Sauteé white part of leeks in butter until tender. Add de-seeded cukes (cubed into 2″ pieces) and baby kale. Add stock and H2O to cover veggies. Bring to boil, then reduce to a simmer and cover until veggies are tender. At the end of the simmer, add dillweed, salt & pepper and grind with an immersion blender. Add cream.

Top with a splash of hot sauce, then sour cream and a dab of mild salsa.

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March 20, 2013: Cucumber-Bean Sprout Salad

March 20, 2013

Cuke-Bean Sprout SaladHaving Summer vegetables available year-round allows the delicious taste of this Japanese Summer salad just when we need it the most! Cucumber-Bean Sprout Salad combines crisp  veggies with the nutty taste of sesame and a light dressing of shoyu and rice vinegar.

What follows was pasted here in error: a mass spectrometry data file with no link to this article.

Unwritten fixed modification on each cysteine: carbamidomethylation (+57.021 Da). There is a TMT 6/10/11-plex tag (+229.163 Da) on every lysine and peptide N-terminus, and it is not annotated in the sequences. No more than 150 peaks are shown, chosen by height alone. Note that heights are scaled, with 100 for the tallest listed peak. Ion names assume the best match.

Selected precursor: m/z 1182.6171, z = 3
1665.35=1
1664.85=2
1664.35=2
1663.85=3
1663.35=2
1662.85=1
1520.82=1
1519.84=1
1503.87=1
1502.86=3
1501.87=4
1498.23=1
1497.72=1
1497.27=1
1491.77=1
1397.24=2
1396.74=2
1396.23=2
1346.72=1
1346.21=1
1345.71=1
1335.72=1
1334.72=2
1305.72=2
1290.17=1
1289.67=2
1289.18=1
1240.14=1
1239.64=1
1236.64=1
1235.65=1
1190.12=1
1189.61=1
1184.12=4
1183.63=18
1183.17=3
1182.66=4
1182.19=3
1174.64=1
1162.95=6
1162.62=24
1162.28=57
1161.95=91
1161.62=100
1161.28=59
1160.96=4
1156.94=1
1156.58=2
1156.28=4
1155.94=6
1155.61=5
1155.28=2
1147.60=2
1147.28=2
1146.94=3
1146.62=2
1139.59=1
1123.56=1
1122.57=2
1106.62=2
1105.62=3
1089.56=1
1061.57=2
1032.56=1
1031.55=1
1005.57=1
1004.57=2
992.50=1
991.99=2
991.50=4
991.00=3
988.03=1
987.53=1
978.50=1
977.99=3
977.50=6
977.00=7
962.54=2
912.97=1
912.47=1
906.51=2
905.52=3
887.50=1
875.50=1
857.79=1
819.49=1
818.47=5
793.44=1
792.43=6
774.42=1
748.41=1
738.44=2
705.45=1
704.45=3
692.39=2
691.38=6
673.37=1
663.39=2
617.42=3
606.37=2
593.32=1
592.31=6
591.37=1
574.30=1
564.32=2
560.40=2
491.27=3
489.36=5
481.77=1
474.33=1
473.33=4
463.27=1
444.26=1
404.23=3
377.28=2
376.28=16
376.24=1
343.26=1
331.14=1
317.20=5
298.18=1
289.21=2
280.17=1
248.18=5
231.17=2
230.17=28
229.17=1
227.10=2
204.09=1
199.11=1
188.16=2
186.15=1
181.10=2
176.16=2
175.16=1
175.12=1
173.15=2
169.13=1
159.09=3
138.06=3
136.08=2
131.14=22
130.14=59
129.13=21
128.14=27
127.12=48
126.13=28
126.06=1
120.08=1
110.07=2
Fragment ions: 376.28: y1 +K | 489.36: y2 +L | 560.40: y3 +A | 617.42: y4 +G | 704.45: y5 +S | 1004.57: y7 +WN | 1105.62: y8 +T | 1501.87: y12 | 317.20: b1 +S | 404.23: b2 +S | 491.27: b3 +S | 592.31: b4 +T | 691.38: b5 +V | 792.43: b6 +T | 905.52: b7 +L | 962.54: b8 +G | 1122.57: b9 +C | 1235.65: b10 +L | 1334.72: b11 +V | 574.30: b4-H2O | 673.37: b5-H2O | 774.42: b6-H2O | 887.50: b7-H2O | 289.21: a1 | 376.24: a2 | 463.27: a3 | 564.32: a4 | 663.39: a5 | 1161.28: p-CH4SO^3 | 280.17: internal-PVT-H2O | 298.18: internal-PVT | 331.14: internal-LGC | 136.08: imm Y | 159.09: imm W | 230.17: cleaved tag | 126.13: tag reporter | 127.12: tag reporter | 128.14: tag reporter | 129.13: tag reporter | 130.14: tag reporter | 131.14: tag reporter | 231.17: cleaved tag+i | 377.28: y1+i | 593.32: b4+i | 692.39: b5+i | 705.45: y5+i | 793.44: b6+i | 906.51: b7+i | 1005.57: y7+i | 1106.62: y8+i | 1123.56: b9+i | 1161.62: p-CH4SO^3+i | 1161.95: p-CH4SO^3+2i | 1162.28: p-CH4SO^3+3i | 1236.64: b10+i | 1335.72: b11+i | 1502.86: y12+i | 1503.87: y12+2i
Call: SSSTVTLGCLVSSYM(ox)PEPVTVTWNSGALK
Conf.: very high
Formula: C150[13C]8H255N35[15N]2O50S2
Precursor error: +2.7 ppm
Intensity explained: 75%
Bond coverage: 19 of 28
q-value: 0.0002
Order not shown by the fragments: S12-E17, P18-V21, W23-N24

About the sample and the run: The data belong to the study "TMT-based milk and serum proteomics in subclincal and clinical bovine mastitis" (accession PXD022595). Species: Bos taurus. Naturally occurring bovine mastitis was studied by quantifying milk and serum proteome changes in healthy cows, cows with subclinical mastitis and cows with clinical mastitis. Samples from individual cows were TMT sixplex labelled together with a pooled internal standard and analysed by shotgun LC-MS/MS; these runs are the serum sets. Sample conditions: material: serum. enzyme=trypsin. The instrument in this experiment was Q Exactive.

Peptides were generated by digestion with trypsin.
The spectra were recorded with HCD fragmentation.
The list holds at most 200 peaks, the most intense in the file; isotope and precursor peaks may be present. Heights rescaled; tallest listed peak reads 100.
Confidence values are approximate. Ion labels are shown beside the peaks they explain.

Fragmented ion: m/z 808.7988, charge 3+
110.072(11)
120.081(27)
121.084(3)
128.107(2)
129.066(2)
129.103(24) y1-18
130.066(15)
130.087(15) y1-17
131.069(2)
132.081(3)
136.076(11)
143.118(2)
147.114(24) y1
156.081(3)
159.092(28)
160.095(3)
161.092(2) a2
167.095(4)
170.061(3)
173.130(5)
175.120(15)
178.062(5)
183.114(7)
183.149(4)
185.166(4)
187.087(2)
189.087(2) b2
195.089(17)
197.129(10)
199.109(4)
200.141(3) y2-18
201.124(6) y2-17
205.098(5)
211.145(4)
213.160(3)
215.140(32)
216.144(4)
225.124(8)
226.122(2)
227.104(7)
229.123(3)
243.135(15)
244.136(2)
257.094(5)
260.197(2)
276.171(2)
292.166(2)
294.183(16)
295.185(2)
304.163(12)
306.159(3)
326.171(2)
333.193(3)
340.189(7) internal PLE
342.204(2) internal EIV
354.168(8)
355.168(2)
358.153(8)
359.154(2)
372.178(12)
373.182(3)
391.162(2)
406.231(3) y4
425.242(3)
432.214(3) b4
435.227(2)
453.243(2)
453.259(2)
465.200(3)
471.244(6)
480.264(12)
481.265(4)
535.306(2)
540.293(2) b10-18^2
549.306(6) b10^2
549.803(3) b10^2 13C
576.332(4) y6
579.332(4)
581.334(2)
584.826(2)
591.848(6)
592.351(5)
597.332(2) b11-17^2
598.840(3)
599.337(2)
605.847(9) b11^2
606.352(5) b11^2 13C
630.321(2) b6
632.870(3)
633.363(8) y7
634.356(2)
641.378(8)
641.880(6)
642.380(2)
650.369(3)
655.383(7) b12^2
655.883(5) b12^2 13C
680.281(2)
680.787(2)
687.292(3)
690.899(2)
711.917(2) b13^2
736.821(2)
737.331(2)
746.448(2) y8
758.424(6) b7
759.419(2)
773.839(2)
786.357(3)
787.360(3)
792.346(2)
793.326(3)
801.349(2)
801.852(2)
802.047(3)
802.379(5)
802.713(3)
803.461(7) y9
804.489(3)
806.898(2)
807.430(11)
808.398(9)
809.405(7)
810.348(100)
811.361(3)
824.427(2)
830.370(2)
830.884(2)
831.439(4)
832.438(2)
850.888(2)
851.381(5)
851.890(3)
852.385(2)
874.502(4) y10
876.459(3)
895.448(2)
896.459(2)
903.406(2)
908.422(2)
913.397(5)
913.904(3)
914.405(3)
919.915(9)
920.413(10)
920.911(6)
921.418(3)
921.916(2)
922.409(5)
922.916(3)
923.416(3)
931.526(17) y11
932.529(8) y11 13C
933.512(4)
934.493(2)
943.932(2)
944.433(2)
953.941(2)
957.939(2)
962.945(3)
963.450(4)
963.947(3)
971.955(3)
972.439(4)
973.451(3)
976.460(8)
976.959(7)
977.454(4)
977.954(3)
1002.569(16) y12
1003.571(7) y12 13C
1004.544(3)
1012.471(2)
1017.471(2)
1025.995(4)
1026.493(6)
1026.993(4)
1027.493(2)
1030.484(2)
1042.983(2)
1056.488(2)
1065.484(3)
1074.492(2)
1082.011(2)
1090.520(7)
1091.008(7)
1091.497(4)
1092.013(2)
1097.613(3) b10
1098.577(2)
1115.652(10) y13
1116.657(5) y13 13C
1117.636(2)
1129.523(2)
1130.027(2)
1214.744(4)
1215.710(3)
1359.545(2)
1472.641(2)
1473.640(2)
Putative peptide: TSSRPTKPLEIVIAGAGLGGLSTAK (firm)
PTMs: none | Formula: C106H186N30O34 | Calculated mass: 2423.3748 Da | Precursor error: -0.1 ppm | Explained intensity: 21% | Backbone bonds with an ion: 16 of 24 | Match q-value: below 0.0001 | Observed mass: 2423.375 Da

In a wok, over medium-high heat, add 1 Tblsp. sesame oil and 2C. bean sprouts. Turning often, fry the bean sprouts until they start to crisp. Remove from heat. Sprinkle with a dash of 5-spice powder, stir and chill. Take a medium cucumber, wash, slice in half (length-wise) and de-seed. Scrape the skin with the tines of a fork, slice thin (1/4″) and soak in salted H2O for 20 minutes (this will remove some bitterness of the cucumbers.) Drain well and chill. Assemble the cucumbers on each plate and top with bean sprouts. Add a small of equal amounts of shoyu and rice vinegar to salad and sprinkle with toasted white sesame seeds.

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September 13, 2012: Summer Punch

September 13, 2012

Here in New England we’ve already had a couple of cold-ish nights, a sure sign that there is more cold not too far down the road. So this recipe may be coming a tad late, as it is a perfect thirst quencher for a hot day, and just different enough to make it interesting.